While MPs are worried about security in Parliament‚ they have warned against the militarisation of the institution in order to improve security.

Police and public works bosses appeared before MPs on Wednesday to discuss the security of the national legislature. The meeting was convened as urgent, and held during the parliamentary recess, because of an incident two Fridays ago when a parliamentary official shot and killed himself in his office.

Parliament is a gun-free area and questions have been asked about how Lennox Garane managed to get a gun into the precinct.

The meeting heard that Garane did not place his bag through an X-ray scanning machine when he entered the building that housed his office.

A police officer stationed at that entrance was served with a suspension notice the following day and faces a disciplinary process.

Police found the officer contravened standard operating procedure for static protectors by allowing Garane to gain access to the building without screening his bag.

The meeting on Wednesday heard that many access control mechanisms‚ metal detectors and X-ray machines for deliveries were not in working order, despite the department of public works having a contract in place with a private company to maintain the machines.

The meeting also heard of other security challenges‚ including that delivery vehicles are not properly searched when they enter the parliamentary precinct; the perimeter fence is inadequate; and infrastructure to cater for busses and heavy-duty vehicles is also inadequate.

These problems were identified in November 2015 but nothing was done to address them.

ANC MP Leonard Ramatlakane noted that both public works and police identified‚ correctly‚ a lapse on that particular day that may have “caused this problem”. He said this meant corrective measures had to be taken.

He warned: “I think some of the measures that are suggested may just border on the heavy-handed militarisation of the precinct as a result of a particular incident that has taken place and which has been correctly identified.

“Some of the measures [the police have outlined] may not seriously be in keeping with the ethos of parliament in terms of parliament being an institution of the people. We should not take that kind of heavy-handed approach in dealing with this.”

Instead‚ he said‚ the focus should be on some of those lapses — including the problems identified by the police‚ like machines or cameras that are out of order.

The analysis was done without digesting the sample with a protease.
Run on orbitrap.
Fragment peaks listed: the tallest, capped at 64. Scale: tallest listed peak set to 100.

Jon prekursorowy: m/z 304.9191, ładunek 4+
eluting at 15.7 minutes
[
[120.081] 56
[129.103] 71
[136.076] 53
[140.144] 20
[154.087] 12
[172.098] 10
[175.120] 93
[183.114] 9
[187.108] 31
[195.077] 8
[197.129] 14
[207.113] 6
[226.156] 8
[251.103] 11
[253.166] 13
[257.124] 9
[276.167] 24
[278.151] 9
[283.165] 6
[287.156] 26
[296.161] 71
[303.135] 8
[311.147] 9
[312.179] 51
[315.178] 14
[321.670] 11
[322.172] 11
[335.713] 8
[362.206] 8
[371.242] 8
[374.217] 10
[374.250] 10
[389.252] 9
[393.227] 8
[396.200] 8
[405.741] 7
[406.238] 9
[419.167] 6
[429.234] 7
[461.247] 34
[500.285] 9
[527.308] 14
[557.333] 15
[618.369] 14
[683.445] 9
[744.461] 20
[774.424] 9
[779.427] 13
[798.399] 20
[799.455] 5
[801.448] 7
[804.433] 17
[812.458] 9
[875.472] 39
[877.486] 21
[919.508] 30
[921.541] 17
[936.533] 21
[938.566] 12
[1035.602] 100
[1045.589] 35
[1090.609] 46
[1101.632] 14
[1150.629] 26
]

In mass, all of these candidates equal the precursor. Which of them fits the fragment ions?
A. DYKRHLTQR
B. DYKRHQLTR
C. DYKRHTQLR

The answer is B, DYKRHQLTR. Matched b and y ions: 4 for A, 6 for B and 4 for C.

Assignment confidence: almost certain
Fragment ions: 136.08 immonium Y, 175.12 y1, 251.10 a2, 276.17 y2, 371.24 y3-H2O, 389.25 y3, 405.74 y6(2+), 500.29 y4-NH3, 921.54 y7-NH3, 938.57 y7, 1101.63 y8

“My appeal is this: let’s not use a sledge hammer to kill a fly. Let’s not make this a military area‚” he said.

Other MPs‚ as well as police minister Bheki Cele‚ agreed.

The DA’s Dianne Kohler Barnard said: “I am very aware of what my colleague Leonard has said that perhaps we shouldn’t go to war in this instance.”

Cele registered his concern about the security details being outlined in an open meeting‚ saying these were assisting whoever may want to plan an attack on Parliament.

He said he had been informed by two police generals who were watching from home that the police had gone into too much detail.

Cele called on MPs and senior officials in parliament to co-operate with the police in parliament.

“I do have evidence of people saying‚ ‘Do you know who I am?’‚” he said.

Cele said this was intimidating the officers‚ most of whom are constables — people he described as “very junior guys”.

National police commissioner Khehla Sitole said the police accepted there had been human error which required the strengthening of command and control. Relevant instructions had already been given‚ he said.

“When I received the report [about the Garane incident]‚ I wanted to know what was the role of the commanders and what did they do.”

He said the commanders would also be taken to task because it is their responsibility to see to it that the static protectors do their job.

Sitole said he would also request an urgent meeting between the police and parliament leadership.